Kelly and I are leaving on a long adventure, over three weeks in various countries in Europe including a bike trip on each of the Dalmatian Islands on the coast of Croatia. I’m very excited about it. Everything is set but I’m stressing over clothes: what to take, what I don’t really need. I usually take cruises so number of suitcases are irrelevant. This time, we need to travel light: one backpack and one medium-size suitcase. It’s going to happen with room to spare…somehow!
What to do today to resist: Sign up at http://standup.indivisibleguide.com to get calls to action on how you can stand up for immigrants on your home turf.
Today in LGBT History – September 12
1857, UK – The word gay, which appears in a pictured cartoon in Punch magazine, is used to refer to prostitution. It arrived in English during the 12th century from Old French gai, most likely deriving ultimately from a Germanic source. In English, the word’s primary meaning was “joyful”, “carefree”, “bright” and “showy”, and the word was very commonly used with this meaning in speech and literature. For example, the optimistic 1890s are still often referred to as the Gay Nineties. The title of the 1938 French ballet Gaîté Parisienne (“Parisian Gaiety”), which became the 1941 Warner Brothers movie, The Gay Parisian, also illustrates this connotation. It was apparently not until the 20th century that the word was used to mean specifically “homosexual,” although it had earlier acquired sexual connotations. The word may have started to acquire associations of immorality as early as the 14th century, but had certainly acquired them by the 17th. By the late 17th century it had acquired the specific meaning of “addicted to pleasures and dissipations”, an extension of its primary meaning of “carefree” implying “uninhibited by moral constraints”. A gay woman was a prostitute, a gay man a womanizer, and a gay house a brothel. The use of gay to mean “homosexual” was often an extension of its application to prostitution: a gay boy was a young man or boy serving male clients. Similarly, a gay cat was a young male apprenticed to an older hobo, commonly exchanging sex and other services for protection and tutelage. The application to homosexuality was also an extension of the word’s sexualized connotation of “carefree and uninhibited”, which implied a willingness to disregard conventional or respectable sexual mores. Such usage, documented as early as the 1920s, was likely present before the 20th century, although it was initially more commonly used to imply heterosexually unconstrained lifestyles, as in the once-common phrase “gay Lothario.” A passage from Gertrude Stein’s Miss Furr & Miss Skeene (1922) is possibly the first traceable published use of the word to refer to a homosexual relationship. Bringing Up Baby (1938) was the first film to use the word gay in apparent reference to homosexuality. By the mid-20th century, gay was well established in reference to hedonistic and uninhibited lifestyles and its antonym straight, which had long had connotations of seriousness, respectability, and conventionality, had now acquired specific connotations of heterosexuality. In the case of gay, other connotations of frivolousness and showiness in dress (“gay apparel”) led to association with camp and effeminacy. This association no doubt helped the gradual narrowing in scope of the term towards its current dominant meaning, which was at first confined to subcultures. Gay was the preferred term since other terms, such as queer, were felt to be derogatory. Homosexual is perceived as excessively clinical, since the sexual orientation now commonly referred to as “homosexuality” was at that time a mental illness diagnosis in the Diagnostic and Statistical Manual of Mental Disorders (DSM). The sixties marked the transition in the predominant meaning of the word gay from that of “carefree” to the current “homosexual”.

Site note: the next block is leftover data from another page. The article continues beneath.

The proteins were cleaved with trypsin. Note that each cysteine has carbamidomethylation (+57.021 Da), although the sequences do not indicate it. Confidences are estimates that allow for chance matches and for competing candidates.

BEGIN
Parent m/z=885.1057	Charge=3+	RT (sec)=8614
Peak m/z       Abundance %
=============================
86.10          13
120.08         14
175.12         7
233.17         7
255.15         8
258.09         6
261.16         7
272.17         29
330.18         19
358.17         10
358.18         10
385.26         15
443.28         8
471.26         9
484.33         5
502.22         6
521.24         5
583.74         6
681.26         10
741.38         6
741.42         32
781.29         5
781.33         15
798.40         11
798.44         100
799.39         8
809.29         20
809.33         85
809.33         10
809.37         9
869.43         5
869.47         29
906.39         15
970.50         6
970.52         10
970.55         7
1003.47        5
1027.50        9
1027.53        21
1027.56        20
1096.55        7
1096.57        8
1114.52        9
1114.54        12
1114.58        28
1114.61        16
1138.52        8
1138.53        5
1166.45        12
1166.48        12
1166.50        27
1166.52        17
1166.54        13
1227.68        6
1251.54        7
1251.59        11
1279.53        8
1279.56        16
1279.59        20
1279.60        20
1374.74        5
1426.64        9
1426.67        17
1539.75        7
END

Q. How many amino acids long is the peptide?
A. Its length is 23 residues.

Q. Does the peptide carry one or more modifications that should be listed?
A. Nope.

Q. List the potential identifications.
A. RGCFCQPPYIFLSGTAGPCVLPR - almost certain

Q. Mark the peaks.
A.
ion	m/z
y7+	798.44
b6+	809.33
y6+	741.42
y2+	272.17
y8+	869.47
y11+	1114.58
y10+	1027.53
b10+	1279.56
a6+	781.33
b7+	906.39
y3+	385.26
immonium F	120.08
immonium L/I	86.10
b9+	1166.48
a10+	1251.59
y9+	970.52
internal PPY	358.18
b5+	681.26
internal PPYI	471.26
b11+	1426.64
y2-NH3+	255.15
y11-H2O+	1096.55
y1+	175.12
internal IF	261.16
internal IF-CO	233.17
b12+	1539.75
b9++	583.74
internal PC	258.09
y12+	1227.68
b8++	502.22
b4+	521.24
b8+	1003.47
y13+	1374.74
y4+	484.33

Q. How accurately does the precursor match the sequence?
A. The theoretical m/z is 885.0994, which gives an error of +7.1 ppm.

1889 – Film star Maurice Chevalier (September 12, 1888 – January 1, 1972) is born in Paris. He was a French actor, cabaret singer and entertainer. He is perhaps best known for his signature songs, including “Louise”, “Mimi”, “Valentine”, and “Thank Heaven for Little Girls” and for his films, including The Love Parade, The Big Pond and Love Me Tonight. His trademark attire was a boater hat, which he always wore on stage with a tuxedo. He was in a long term relationship with his valet, Felix Paquet.
1964 – Chip Kidd (born September 12, 1964) is born. He is an author, editor, and graphic designer, and is perhaps best known for the iconic covers of the novels Jurassic Park and Batman: Black and White.
1970 – “Lola,” the Kinks song about transvestism, enters the Billboard Top 40 where it stays for 12 weeks
1992 American actor Anthony Perkins (April 4, 1932 – September 12, 1992), known for his role as Norman Bates in the Psycho movies, dies from AIDS. He had exclusively same-sex relationships until his late 30s, including with actors Rock Hudson and Tab Hunter; artist Christopher Makos; dancer Rudolf Nureyev; composer/lyricist Stephen Sondheim; and dancer-choreographer Grover Dale. Perkins has been described as one of the two great men in the life of French songwriter Patrick Loiseau.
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(Historical information obtained from a variety of sources including QUIST at facebook.com/quistapp, Back2Stonewall.com, Lavender Effect, DataLounge.com, Arron’s Gay Info, All Things Queer, RS Levinson, Amara Das Wilhelm, Safe Schools Coalition, and/or Wikipedia. If you wish to edit an item or add an item, please send an email to me at firstname.lastname@example.org. Thanks!)